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Remembering Uganda: Court

July 10, 2013

We are telling our adoption story through recounting memories and sharing a series of emails that were sent while we were in Uganda in July & August of 2012. If you have made your way here because you are thinking about adopting from Uganda or are in the process, please know that the process is very different now than it was in 2012.

I woke up early on July 10, 2012, and I walked outside to the the balcony of our guest suite. This was the day that we had been waiting and waiting for. We had accepted a referral for Naomi and Nate over six months earlier, and yet some crazy circumstances with the particulars of our case had caused a major stall which had prevented us from getting a court date within the “normal” 2-3 month wait window that our agency had told us to expect. As the months rolled on with no court date in sight, our struggle against the wait got greater and greater. It was hard having children halfway across the world with no way to get to them. We celebrated Nate’s birthday, Easter, Mother’s Day, Father’s Day- all from an ocean away. To say that is was incredibly difficult would be an understatement.

All that to say, that morning I woke up truly amazed that we were there at all, with a court date, that the day had come at last. There had been moments I had honestly thought that day would never come. It seemed pretty incredible to me that it had actually arrived.

I also woke up with a nervous pit in my stomach. Our limited experience with Ugandan courts and procedures let us know that there was a bunch that could go wrong today: witnesses could be unavailable or just fail to show up, heck, even the judge himself could fail to show up, documents could be misplaced or incomplete, just to name a few. So, as I was standing out on that balcony, I just prayed. I asked God to work everything out, asking Him to ensure that everything we needed for our case to be heard that day would be there when it was needed.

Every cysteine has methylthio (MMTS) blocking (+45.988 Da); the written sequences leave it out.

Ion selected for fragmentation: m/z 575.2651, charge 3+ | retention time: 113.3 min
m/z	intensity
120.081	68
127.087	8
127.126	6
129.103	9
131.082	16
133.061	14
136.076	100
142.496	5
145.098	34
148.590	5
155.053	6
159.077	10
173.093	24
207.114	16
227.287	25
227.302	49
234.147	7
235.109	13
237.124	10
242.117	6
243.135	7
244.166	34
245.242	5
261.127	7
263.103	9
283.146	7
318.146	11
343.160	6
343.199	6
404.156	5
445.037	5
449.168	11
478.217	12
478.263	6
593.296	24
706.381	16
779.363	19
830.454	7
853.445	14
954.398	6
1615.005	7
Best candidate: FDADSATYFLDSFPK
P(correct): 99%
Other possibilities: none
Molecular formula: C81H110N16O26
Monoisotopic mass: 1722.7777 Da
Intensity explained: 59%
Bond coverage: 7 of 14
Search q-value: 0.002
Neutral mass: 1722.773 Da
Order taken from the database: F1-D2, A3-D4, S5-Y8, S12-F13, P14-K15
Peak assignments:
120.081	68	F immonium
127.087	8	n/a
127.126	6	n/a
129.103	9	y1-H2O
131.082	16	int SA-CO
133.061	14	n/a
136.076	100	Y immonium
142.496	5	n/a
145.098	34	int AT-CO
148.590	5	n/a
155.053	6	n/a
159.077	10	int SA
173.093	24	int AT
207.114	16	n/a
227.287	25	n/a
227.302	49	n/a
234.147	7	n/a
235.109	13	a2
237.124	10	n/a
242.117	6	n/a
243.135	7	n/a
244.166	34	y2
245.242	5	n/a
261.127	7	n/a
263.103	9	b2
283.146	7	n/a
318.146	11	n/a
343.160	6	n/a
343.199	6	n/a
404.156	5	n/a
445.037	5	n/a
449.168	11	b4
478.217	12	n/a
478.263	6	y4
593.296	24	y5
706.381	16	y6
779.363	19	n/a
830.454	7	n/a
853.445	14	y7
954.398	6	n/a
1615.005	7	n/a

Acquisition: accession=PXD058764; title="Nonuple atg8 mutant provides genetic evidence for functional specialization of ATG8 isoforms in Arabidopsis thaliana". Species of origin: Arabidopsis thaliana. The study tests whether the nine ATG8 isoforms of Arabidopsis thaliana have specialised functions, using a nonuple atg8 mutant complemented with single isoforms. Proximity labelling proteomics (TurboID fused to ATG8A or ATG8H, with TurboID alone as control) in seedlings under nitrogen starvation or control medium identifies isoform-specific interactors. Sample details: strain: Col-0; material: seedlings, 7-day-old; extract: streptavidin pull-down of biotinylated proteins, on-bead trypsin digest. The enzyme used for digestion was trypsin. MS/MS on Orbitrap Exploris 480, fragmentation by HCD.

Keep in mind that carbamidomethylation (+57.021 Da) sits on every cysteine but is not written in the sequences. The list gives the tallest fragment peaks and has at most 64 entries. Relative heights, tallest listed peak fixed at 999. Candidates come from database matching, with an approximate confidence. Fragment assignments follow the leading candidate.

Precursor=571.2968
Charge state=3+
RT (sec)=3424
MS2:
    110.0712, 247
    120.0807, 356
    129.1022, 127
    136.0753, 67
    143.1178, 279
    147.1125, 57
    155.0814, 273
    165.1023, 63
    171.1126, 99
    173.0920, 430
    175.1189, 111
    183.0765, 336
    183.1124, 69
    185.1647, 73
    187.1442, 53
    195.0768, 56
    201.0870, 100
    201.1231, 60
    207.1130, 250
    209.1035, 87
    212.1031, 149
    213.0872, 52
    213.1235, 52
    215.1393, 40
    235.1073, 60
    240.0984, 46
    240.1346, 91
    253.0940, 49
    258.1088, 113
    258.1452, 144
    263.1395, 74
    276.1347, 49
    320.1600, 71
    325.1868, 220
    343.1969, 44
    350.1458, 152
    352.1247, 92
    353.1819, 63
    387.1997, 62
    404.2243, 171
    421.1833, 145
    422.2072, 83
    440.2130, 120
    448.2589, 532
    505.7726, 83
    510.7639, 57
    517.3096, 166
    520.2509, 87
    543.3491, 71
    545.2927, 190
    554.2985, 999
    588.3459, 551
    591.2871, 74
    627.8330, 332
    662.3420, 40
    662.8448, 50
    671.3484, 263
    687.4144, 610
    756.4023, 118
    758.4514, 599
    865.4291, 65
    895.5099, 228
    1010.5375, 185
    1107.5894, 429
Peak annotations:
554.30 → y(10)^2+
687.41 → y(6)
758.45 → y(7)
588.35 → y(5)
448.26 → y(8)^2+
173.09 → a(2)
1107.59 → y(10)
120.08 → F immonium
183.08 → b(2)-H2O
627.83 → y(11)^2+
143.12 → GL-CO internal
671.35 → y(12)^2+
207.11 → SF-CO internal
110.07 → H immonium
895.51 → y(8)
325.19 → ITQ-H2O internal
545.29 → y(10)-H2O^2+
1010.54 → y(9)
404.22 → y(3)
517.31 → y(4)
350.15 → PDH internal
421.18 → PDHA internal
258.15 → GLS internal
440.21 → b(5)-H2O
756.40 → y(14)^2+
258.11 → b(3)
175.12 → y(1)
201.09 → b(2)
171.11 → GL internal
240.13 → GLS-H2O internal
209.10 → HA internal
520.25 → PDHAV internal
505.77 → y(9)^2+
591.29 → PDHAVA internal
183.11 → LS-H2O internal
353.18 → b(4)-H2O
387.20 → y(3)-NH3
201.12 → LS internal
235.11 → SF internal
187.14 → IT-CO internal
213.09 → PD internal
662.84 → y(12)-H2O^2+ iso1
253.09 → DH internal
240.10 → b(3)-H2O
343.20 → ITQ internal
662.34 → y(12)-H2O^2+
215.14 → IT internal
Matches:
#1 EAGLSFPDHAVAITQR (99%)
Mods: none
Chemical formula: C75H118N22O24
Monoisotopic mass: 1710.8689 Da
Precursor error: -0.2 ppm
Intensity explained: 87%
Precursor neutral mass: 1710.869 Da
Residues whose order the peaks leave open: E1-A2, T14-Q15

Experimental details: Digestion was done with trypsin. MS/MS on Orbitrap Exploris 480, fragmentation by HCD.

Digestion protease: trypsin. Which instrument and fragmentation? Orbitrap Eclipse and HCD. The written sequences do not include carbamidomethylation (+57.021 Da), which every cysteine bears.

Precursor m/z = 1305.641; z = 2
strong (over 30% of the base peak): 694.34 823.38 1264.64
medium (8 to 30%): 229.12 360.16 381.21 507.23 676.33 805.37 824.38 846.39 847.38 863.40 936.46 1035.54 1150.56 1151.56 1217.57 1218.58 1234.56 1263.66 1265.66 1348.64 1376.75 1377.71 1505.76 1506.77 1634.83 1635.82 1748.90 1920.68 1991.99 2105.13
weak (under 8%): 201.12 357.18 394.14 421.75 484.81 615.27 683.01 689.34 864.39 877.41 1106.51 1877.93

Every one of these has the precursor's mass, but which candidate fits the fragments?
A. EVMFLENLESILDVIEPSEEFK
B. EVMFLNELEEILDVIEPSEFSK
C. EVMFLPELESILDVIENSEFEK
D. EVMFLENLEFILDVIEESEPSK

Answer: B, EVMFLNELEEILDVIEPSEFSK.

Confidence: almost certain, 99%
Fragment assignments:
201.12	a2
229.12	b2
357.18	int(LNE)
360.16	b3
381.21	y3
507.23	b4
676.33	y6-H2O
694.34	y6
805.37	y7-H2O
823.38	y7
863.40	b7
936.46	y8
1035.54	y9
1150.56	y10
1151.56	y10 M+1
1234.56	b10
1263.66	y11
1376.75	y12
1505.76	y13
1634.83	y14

The kids woke up soon after, and we were a flurry of activity getting kids dressed and ready to go, packing a bag that would have all our food, water, activities and supplies to be gone all day, and getting ourselves ready somehow in the midst of all that. When we finally got downstairs, we found the van waiting for us. So we piled in and drove to the courthouse.

The courthouse was crowded with lots of families and children lining the hallways, waiting for their cases to be heard. I remember thinking there was no way we were going to be able to wait all day in a hallway, chasing our kids up and down. Well, before I could even worry or pray about it, our social worker led us to a small room. I learned later it was the guard’s break room. I’m not sure what they thought of a bunch of kids in their break room all day, but they didn’t appear to mind. It was so kind of God to provide the perfect place for us to hide out, self-contained, for what would turn out to be a several-hour-long wait.

There would be a lot of this:

The only problem: we only brought one movie to the court house with us. So Winnie the Pooh was watched, oh, about 700 times that day

The only problem: we only brought one movie to the court house with us. So Winnie the Pooh was watched, oh, about 700 times that day

And this:

A dusty, sandy floor to crawl and roll around on? Oh yes please!!!

A dusty, sandy floor to crawl and tumble and roll around on? Oh yes please!!!

And this:

Hanging out by the only window in the room, which provided the only moving air in an un-air-conditioned room

Hanging out by the only window in the room, which provided the only moving air in an un-air-conditioned room

And, sadly, there was not nearly enough of this:

Nate was the only one who napped for any stretch that day, and him for only a short 30 minutes or so

Nate was the only one who napped for any stretch that day, and him for only a short 30 minutes or so